comscore What-ifs from 2006 Texas-USC game not rosy | Honolulu Star-Advertiser

What-ifs from 2006 Texas-USC game not rosy


    Texas quarterback Vince Young is tackled after rushing for a gain against Southern California in the third quarter of the 2006 Rose Bowl.

AUSTIN, Texas >> They remember it all so well.

Vince Young’s historic fourth-down sprint into the end zone and the ensuing rainfall of confetti. Texas’ comeback with seven-plus minutes remaining to play. The critical fourth-and-2 with no Reggie Bush on the field. Michael Griffin’s sensational interception. Bush’s poor decision to lateral.

And all that talent.

It all turned out just right for the locals who made sweet, sweet history against arguably the best college football team ever that didn’t win the national championship. USC was great that night in 2006, but Texas was greater.

A heart-stopping one for the ages, but maybe not the aged.

Talent galore so littered the field it was dripping in it. Sixteen of the 22 Longhorns starters played on NFL teams. And that doesn’t even count young players like third-stringer Brian Orakpo, who was so excited that he once ran onto the field without his helmet. Each team had two players taken in the first 10 picks of the next NFL draft, and 17 overall were drafted that spring alone.

As safety Michael Huff, the defensive player of the game, said this week, “We wanted to beat the best.”

But what if it hadn’t transpired that way on that crisp January evening in Pasadena? After all, USC’s press release before this week’s rematch shows that game never really happened, thanks to NCAA sanctions that vacated the Longhorns’ lone win over USC.

What if Vince had been sacked on Texas’ last offensive play from the 5-yard line, and the Trojans had run out the clock for back-to-back championships and a special place in history. What then?

Here are some what-ifs for Jan. 4, 2006:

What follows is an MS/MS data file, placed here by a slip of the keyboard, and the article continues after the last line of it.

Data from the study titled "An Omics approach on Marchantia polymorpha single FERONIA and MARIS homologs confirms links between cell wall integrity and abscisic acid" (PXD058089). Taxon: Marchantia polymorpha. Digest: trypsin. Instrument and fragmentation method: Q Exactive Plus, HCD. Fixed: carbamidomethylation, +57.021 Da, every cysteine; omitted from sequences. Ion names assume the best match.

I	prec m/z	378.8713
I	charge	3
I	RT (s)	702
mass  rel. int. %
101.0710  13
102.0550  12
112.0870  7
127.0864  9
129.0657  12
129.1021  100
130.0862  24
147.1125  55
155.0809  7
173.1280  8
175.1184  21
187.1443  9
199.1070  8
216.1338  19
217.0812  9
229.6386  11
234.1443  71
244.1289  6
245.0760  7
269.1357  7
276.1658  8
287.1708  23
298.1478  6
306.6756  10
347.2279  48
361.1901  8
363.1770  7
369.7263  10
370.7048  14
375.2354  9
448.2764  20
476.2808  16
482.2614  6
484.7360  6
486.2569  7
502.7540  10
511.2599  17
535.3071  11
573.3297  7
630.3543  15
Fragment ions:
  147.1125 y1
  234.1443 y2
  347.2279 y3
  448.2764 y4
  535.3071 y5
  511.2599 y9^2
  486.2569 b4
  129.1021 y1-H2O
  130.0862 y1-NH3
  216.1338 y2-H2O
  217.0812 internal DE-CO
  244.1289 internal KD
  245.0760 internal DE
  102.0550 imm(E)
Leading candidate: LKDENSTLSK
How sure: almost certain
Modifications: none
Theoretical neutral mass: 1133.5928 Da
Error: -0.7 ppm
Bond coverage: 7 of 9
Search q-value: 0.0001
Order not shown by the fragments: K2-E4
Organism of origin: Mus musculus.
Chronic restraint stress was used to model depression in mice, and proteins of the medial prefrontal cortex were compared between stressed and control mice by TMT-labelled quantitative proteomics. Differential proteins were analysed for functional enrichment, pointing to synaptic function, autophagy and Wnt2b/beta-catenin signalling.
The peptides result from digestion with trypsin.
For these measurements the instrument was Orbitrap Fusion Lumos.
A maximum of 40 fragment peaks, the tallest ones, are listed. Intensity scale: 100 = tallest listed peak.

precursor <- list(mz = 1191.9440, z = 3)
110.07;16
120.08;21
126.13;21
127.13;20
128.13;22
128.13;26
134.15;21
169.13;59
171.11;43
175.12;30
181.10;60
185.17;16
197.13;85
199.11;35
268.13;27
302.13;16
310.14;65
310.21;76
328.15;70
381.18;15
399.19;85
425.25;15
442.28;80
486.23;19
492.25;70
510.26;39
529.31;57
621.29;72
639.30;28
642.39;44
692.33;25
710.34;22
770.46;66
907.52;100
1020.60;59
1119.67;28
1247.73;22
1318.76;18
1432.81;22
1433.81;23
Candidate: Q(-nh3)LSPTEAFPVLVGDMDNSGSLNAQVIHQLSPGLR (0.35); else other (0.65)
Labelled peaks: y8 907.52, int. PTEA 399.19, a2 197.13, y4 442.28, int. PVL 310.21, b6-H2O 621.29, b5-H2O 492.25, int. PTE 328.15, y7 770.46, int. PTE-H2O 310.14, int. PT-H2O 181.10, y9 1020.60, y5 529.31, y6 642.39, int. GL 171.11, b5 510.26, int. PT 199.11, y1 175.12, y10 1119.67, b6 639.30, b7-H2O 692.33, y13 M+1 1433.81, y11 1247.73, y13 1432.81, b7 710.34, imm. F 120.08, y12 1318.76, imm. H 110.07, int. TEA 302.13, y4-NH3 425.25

What would have been Mack Brown’s legacy had Texas lost?

>> Possibility: Recruiting would have fallen off somewhat, and star-crossed Texas would not go on to make the BCS championship game against Alabama in 2009. Texas’ recruiting classes ranked fifth in three of the next four seasons.

>> Long shot: Without a championship, Mack would have been fired in 2010 after that 5-7 season and just two Big 12 titles in 13 years.

>> Probability: Mack would have been cast as a great coach who restored UT pride but couldn’t win the big one.

What if Pete Carroll had left Bush on the field and still given the ball to LenDale White on fourth-and-1?

>> Possibility: Texas stops White anyway. “I don’t blame Pete at all. We hadn’t stopped White all game,” recalled Huff, who said if Bush had been on the field, Huff probably would have concentrated on Bush and followed him away from the action. As a result, he wouldn’t have been in the gap to help stuff the play along with Brian Robinson and give Texas the ball back. “I ran in with my eyes closed and fell into something,” Huff kidded. “That could have been my last play in college.”

>> Long shot: White scores on the play with just over two minutes left and seals the game.

>> Probability: White gets the first down.

What if Young had returned to school for his final year and put off going to the NFL a year?